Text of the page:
The Australian Garden is beautiful with huge gum trees and a wide open area – a fantastic place for a family picnic! There are statues of Australian animals hidden within the garden. See if you can spot them! Within the Australian garden there are eucalyptus trees commonly known as gum trees. There are more than 700 species of gum trees in existence, only 15 of these species are found outside of Australia and nine of those aren’t found in Australia at all. Most species are native to Australia along with the koala who feeds off these magnificent trees.
Native Fangipani – Hymenosporum Flavum
The native frangipani is a rainforest tree that is native to Queensland and New South Wales in Australia and New Guinea. The tree is not closely related to the frangipani despite its common name. The native frangipani has a narrow upright form and produces clusters of fragrant flowers in spring – about 5 cm in diameter. They are cream in colour and age to a yellow; flowers are followed by long pear shaped seeds. The flowers attract bees, honey-eating birds and butterflies. The native frangipani has dark green glossy leaves which are 10 cm long and 4 cm wide.
Brown Pine – Podocarpus Elatus
The Brown Pine – Podocarpus elatus is endemic to the east coast of Australia. The tree is a medium-large evergreen tree. The leaves are 5-15cm long and 6-18mm wide. The brown pines seed cones are dark-purple, berry-like, with a fleshy base 2-2.5cm in diameter; the seed cones bear a single oval seed 1cm in diameter. The fleshy part of the seed cone is edible, and the timber is used for furniture, joinery, boat planking and lining.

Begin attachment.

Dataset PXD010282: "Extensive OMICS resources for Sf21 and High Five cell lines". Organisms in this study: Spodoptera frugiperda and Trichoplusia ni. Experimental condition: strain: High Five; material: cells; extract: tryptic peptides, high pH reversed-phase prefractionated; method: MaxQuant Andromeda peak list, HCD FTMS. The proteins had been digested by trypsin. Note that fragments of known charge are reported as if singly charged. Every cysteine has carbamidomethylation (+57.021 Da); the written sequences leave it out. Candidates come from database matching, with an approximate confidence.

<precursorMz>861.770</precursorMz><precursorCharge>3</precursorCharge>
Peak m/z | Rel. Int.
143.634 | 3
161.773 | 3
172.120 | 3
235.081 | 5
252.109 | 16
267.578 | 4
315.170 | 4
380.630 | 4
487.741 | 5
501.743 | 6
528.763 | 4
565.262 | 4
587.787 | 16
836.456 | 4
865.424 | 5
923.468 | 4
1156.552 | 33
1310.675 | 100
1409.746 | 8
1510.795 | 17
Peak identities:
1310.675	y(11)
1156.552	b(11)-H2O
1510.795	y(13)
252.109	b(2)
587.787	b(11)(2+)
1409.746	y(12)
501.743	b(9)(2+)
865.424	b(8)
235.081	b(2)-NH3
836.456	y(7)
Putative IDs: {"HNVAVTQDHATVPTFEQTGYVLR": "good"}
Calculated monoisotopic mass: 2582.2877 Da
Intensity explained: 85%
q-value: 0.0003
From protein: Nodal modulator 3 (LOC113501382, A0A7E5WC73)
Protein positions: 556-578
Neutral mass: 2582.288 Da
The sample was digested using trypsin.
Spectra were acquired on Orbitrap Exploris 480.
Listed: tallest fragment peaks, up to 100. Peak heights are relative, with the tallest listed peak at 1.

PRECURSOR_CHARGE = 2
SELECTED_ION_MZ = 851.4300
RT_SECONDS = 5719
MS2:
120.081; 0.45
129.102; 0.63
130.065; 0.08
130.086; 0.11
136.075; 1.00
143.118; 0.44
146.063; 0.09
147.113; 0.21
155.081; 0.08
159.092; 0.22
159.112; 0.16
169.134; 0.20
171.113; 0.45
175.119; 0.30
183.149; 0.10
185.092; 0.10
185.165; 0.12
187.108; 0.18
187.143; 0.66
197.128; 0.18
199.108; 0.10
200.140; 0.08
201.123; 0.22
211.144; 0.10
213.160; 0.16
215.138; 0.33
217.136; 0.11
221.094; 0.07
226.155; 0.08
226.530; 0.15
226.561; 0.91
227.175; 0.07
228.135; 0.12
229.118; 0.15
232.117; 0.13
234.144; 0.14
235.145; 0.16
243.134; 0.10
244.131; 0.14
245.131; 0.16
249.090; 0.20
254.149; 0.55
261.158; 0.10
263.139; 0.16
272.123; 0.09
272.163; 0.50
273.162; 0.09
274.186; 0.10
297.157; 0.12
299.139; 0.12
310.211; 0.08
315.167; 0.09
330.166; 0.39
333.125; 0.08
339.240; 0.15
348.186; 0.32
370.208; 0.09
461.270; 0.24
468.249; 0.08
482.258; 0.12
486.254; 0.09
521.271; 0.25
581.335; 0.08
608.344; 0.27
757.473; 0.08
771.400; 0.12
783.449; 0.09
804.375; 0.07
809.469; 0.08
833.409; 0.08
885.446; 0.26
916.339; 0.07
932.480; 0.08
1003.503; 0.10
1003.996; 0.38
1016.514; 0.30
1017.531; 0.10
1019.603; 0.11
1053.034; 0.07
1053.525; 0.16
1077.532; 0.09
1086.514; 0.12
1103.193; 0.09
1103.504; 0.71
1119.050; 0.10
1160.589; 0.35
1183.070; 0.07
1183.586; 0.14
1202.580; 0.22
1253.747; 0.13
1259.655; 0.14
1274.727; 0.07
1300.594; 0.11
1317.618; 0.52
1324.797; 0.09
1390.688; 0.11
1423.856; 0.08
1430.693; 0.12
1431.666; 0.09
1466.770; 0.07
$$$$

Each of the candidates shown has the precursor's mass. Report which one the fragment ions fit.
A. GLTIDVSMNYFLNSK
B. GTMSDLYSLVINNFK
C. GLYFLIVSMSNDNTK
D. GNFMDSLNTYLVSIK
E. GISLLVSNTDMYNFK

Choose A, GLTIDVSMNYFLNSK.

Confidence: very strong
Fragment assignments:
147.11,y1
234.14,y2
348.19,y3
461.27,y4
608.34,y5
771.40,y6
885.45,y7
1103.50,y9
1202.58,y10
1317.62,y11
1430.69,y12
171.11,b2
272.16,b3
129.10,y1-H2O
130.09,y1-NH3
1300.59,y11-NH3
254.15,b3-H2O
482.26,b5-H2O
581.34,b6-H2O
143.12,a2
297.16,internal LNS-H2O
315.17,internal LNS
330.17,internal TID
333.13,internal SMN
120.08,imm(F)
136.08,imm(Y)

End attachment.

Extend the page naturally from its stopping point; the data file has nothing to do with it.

Huon Pine – Lagarostrobos Franklinii
The Huon Pine is a slow growing tree native to the southwest of Tasmania, Australia. The tree is straight trunked with spirally arranged, scale-like leaves. The leaves are 1-3mm long. The huon pine bears male and female cones on separate plants. The wood is highly prized for the golden yellow colour, fine grain and natural oils but due to slow growth and heavy logging the huon pine is now protected.
The Macadamia is a genus of nine species, seven of these being native to Australia. They are an evergreen with lance shaped leaves 6-30cm long and 2-13cm wide. The flowers grow on their own long slender stalk (5-30cm), and are 15-20mm long. They are white to pink or purple in colour. The Macadamia produces macadamia nuts which mature in a woody globe shaped shell.
Heath-leaved Banksia – Banksia Ericifolia
The Heath-leaved Banksia is a woody shrub native to Australia. The dark green, crowded leaves are small and narrow 9-20mm long and 1mm wide. New growth appears in summer and is lime green in colour. The shrub flowers in autumn/winter, the flower spikes are 7-22cm long and 5cm wide, and have a long wiry style. The spikes are red or gold in overall colour with styles of golden, orange, orange-red or burgundy. Old flower spikes fade to brown to grey with age.
Blackbean – Castanospermum Australe
The Blackbean is an evergreen native to the east coast of Australia. The leaves are 15cm long and 6-7 meters wide. The flowers are red and yellow, 3-4cm long and produced on a stem, each flower having an individual stalk. The fruit is a cylindrical pod 12-20cm long and 4-6cm in diameter. The inside is split into 3-5 cells by a spongy substance which contains a large chestnut-like seed. The seeds are poisonous but are edible when carefully prepared by pounding into flour, leaching in water, and roasting.